All New Jersey incumbent state lawmakers who faced reelection during the June 6 Primary Election advanced to the Nov. 7 General Election, reinforcing earlier findings which concluded that the decision to vote for legislation to increase a state gas tax has little impact on re-election rates.

Sixty-two lawmakers who voted for the gas tax increase and 35 who voted against the gas tax increase ran for reelection to their seats and won. This includes all 12 sponsors of the bill. Additionally, in the Assembly, two lawmakers who voted for the gas tax increase and one who voted against the gas tax increase ran for a seat in the Senate within the same district and won their primary. Three lawmakers who voted against a gas tax increase ran for the position of governor; none won their primaries. Nine lawmakers did not cast a vote on the 2016 transportation funding measure and won their primaries.

Of the lawmakers who voted for a gas tax increase, 56 were Democrats and 12 were Republicans. Of these, 53 Democratic lawmakers and nine Republican lawmakers ran to renew their seat in the primary and won.

Of the lawmakers who voted against a gas tax increase, 13 were with the Democratic party and 28 were with the Republican party. Of these, 11 Democratic lawmakers and 24 Republican lawmakers ran to renew their seat in the primary and won.

The results confirm an earlier analysis of 2016 primary elections in the eight states that passed a gas tax increase in 2015, which found that 98 percent of Republican and 98 percent of Democratic lawmakers who approved a gas tax increase and ran for their seat in a primary race moved on to the general election, compared to 97 percent of legislators who had voted “no” on the gas tax increase. Additionally, an examination of more than 2,500 state legislators from 16 states found 91 percent of lawmakers who supported legislation to increase their state gas tax between 2013 and 2015 and ran for re-election won their seat during the next general election.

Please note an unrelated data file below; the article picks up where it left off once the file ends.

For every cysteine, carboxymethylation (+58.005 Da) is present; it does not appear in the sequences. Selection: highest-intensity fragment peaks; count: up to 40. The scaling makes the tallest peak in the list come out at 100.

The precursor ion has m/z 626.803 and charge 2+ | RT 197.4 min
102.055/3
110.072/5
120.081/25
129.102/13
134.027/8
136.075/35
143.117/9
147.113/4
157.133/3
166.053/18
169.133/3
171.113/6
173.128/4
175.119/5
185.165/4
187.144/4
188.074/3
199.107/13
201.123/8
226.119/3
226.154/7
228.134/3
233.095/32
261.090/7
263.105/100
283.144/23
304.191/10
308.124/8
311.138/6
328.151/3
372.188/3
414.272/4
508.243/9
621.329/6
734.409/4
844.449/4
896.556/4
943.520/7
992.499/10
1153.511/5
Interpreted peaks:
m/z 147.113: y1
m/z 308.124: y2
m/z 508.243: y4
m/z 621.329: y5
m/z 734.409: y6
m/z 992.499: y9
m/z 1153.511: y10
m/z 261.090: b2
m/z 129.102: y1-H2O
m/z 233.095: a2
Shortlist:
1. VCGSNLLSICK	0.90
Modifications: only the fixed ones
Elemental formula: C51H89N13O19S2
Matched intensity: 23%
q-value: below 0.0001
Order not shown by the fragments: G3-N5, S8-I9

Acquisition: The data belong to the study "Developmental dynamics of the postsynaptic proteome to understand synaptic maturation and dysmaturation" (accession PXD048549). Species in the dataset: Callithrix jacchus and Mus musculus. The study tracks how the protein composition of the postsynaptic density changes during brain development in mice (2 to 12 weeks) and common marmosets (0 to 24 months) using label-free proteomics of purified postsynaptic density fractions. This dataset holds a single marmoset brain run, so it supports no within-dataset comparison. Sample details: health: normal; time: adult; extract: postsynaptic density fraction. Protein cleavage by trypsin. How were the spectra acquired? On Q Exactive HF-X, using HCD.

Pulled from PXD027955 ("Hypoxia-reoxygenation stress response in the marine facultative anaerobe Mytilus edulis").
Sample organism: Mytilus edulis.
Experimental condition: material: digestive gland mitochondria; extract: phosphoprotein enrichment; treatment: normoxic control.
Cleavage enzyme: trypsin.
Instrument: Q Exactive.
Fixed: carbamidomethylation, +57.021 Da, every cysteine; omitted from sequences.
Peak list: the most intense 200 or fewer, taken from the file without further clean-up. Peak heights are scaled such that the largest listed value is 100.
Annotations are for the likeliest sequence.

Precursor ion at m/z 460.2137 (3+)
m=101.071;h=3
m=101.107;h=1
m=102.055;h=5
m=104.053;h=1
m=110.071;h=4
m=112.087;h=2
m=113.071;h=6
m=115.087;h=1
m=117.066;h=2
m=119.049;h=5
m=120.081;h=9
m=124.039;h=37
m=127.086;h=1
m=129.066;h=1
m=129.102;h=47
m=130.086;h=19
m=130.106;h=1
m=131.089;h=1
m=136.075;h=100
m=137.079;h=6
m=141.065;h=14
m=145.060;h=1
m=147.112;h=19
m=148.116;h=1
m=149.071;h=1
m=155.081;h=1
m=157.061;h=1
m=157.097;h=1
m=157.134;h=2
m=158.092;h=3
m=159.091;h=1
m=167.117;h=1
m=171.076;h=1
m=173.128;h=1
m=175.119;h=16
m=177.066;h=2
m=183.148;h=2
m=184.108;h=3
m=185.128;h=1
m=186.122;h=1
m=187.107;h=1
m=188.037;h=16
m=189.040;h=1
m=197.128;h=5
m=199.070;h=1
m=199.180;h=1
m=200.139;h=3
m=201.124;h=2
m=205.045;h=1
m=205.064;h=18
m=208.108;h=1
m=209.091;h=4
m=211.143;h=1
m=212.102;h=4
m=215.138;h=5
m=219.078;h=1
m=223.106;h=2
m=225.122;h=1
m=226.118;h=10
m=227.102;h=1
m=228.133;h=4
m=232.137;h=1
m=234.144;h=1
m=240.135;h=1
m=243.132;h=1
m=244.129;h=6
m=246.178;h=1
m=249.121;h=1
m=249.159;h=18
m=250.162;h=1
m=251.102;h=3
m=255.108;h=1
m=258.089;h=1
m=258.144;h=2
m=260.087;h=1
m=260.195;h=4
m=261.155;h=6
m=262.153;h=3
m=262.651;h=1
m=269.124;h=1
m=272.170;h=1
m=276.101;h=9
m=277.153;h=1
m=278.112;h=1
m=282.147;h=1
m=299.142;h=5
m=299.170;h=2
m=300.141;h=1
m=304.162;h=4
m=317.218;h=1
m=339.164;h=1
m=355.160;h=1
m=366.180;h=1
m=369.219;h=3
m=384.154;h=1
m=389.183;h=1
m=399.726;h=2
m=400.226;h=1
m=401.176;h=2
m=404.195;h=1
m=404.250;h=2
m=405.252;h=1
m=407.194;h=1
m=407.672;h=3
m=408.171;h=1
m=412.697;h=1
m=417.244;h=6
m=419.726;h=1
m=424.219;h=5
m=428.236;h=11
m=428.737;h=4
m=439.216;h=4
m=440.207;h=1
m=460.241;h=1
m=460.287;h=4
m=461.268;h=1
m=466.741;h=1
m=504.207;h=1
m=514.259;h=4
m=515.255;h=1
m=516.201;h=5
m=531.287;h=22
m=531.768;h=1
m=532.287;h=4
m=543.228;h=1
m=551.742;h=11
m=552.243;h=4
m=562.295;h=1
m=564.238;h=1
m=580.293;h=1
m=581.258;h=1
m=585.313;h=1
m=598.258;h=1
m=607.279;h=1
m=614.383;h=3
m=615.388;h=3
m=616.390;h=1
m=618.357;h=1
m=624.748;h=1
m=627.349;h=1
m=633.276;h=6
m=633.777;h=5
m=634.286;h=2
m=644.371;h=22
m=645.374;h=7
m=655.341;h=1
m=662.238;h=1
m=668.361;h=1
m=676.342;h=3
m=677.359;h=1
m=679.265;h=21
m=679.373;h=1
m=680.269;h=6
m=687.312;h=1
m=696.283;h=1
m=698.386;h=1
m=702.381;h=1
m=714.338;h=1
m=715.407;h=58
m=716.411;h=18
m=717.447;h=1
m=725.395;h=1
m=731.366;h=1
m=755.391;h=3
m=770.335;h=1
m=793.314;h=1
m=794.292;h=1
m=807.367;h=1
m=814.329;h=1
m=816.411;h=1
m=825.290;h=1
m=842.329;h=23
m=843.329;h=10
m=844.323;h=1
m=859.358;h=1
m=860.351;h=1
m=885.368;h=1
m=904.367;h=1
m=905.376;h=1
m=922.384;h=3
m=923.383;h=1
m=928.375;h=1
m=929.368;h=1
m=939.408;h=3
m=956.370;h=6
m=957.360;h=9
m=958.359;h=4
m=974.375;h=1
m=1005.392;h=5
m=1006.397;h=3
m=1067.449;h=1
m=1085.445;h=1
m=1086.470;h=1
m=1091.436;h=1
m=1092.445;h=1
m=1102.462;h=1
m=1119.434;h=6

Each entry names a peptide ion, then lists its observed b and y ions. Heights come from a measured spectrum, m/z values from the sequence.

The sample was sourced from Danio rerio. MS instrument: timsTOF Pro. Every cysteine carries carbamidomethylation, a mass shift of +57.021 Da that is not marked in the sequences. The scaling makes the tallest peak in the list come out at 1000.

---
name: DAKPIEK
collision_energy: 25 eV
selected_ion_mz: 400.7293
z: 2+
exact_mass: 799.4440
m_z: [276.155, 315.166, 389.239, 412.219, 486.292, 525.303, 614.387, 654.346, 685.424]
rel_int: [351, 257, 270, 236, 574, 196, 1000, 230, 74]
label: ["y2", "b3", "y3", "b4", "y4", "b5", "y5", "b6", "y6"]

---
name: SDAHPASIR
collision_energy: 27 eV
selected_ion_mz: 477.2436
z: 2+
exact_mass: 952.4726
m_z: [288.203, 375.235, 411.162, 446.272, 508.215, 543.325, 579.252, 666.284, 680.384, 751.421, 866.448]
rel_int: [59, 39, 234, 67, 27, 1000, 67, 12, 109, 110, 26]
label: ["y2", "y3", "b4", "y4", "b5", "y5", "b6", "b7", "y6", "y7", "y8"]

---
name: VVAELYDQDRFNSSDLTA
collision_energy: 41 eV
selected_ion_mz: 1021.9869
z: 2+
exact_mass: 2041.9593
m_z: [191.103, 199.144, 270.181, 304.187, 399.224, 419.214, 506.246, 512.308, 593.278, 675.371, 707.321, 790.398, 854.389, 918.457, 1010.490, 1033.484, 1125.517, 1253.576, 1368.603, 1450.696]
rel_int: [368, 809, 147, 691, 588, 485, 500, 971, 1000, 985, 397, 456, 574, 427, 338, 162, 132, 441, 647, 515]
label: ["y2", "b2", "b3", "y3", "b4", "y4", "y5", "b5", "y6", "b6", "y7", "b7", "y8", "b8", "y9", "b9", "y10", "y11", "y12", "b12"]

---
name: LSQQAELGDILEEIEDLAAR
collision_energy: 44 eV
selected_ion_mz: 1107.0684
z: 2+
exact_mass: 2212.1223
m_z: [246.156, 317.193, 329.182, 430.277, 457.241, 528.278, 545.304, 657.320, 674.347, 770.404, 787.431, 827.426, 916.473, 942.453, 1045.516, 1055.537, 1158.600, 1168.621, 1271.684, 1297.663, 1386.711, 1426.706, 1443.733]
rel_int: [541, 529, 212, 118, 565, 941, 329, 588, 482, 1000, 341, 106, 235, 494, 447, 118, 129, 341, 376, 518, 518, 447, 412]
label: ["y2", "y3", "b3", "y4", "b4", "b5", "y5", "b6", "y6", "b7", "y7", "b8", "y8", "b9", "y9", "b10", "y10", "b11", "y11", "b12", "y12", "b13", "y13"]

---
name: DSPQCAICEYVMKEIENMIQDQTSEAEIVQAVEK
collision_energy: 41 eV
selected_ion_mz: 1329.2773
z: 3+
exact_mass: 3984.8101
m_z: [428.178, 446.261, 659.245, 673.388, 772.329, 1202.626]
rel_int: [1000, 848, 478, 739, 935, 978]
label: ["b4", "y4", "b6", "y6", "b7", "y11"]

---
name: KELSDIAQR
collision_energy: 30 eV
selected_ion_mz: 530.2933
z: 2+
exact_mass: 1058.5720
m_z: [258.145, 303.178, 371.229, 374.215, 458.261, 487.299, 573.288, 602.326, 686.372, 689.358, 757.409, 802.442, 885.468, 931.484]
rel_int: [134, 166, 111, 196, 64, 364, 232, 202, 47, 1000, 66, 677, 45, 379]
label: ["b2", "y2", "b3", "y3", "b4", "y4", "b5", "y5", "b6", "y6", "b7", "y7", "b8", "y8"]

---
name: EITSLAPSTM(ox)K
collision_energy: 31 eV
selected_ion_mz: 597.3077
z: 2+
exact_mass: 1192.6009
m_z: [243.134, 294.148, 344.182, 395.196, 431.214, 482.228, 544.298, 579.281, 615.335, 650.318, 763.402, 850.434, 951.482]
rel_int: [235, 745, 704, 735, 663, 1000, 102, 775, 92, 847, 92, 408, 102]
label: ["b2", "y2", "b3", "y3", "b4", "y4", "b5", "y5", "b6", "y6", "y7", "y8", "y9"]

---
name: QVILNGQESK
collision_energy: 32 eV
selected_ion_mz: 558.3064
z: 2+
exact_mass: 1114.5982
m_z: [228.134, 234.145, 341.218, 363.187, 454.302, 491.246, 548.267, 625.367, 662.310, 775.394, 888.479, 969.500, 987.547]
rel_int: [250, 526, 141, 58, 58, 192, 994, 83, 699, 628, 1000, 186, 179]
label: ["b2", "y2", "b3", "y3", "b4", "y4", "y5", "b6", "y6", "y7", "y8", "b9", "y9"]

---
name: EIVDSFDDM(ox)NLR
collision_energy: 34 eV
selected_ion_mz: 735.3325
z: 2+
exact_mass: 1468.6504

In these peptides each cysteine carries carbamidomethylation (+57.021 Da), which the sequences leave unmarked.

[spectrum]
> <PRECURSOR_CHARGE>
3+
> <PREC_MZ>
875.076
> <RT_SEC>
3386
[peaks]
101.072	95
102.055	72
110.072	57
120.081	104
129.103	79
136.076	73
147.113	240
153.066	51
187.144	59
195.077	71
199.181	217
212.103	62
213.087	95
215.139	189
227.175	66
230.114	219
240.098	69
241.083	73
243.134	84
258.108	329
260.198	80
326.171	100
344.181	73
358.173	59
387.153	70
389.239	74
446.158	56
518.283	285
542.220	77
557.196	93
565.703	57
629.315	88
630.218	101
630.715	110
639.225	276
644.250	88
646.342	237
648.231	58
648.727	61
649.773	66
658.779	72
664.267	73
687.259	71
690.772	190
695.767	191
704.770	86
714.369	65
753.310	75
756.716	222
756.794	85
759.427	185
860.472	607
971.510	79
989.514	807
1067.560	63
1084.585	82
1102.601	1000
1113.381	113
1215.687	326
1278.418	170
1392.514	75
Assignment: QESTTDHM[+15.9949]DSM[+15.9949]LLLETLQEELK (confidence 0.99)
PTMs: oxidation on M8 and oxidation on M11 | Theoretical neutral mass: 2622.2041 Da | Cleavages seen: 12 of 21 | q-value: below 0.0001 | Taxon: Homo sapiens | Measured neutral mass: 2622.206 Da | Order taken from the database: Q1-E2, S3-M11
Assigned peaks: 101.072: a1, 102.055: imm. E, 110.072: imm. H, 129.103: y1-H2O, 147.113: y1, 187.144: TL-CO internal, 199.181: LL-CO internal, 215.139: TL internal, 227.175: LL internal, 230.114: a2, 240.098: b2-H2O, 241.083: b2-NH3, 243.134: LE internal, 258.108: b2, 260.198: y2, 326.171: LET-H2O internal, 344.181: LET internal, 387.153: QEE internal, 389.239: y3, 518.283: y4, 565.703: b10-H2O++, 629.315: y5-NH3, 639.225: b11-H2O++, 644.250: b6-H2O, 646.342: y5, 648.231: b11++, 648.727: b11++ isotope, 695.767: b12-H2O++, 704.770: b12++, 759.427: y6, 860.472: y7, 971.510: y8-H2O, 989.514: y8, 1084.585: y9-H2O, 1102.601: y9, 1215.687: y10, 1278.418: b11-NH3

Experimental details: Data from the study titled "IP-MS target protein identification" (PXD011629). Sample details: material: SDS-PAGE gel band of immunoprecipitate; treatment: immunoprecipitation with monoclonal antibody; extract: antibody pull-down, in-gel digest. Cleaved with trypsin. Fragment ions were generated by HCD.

This was the first time New Jersey lawmakers who voted on the 2016 measure to increase the gas tax faced voters. Lawmakers approved legislation in October 2016 that increased the state gas tax by 23 cents-per-gallon and the diesel tax by 27 cents-per-gallon effective Nov. 1, 2016, in order to generate $2 billion annually in new revenue for transportation infrastructure. Combined with matching federal funds and bonds, the legislation is expected to enable $32 billion in transportation investment over the next eight years. As a compromise to balance the tax increase, the measures also included several tax cuts. New Jersey was the only state to approve a gas tax increase in 2016.